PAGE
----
Hollywood movies and television shows often depict gladiatorial bouts as a bloody free-for-all, but most fights operate under strict rules and regulations. Contests were typically single combat between two men of similar size and experience. Referees oversaw the action and probably stopped the fight as soon as one of the participants was seriously wounded. A match could even end in a stalemate if the crowd became bored by a long and drawn-out battle, and in rare cases, both warriors were allowed to leave the arena with honor if they had put on an exciting show for the crowd.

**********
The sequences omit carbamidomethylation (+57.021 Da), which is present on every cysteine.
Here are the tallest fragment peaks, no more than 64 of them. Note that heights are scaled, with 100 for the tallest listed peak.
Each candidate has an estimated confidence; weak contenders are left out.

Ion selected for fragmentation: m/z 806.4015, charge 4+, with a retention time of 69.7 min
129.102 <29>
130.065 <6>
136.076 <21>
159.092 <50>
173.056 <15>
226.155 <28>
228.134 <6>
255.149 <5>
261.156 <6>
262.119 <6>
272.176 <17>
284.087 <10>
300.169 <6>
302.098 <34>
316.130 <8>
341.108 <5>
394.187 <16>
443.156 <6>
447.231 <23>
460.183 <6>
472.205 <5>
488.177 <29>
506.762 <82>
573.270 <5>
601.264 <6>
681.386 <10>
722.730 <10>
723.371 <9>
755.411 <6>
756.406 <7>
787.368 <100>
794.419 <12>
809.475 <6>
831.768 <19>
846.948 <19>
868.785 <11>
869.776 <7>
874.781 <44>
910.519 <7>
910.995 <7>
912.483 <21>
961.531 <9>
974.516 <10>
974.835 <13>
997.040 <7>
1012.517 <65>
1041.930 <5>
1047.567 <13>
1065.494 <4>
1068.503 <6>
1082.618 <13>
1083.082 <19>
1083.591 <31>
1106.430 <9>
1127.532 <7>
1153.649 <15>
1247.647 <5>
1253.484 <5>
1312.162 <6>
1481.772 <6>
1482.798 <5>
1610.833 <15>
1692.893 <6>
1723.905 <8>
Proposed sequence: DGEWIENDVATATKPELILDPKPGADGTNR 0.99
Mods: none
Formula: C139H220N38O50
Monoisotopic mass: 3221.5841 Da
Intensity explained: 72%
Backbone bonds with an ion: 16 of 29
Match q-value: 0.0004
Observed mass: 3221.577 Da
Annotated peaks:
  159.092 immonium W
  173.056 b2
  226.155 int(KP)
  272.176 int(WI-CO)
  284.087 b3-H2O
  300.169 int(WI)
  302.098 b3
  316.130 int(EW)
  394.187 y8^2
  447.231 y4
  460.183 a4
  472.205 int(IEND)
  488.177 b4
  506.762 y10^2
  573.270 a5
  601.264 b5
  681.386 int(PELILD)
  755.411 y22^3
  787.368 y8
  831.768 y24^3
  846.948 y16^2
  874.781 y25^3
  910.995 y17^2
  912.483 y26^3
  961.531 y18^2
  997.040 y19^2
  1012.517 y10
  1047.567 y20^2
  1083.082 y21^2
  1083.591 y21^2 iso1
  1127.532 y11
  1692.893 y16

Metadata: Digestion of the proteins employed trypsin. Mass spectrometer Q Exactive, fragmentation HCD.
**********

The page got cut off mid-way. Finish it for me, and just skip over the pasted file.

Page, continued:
Since gladiators were expensive to house, feed, and train, their promoters were loath to see them needlessly killed. Trainers may have taught their fighters to wound, not kill, and the combatants may have taken it upon themselves to avoid seriously hurting their brothers-in-arms. Nevertheless, the life of a gladiator was usually brutal and short. Most only lived to their mid-20s, and historians have estimated that somewhere between one in five or one in 10 bouts left one of its participants dead.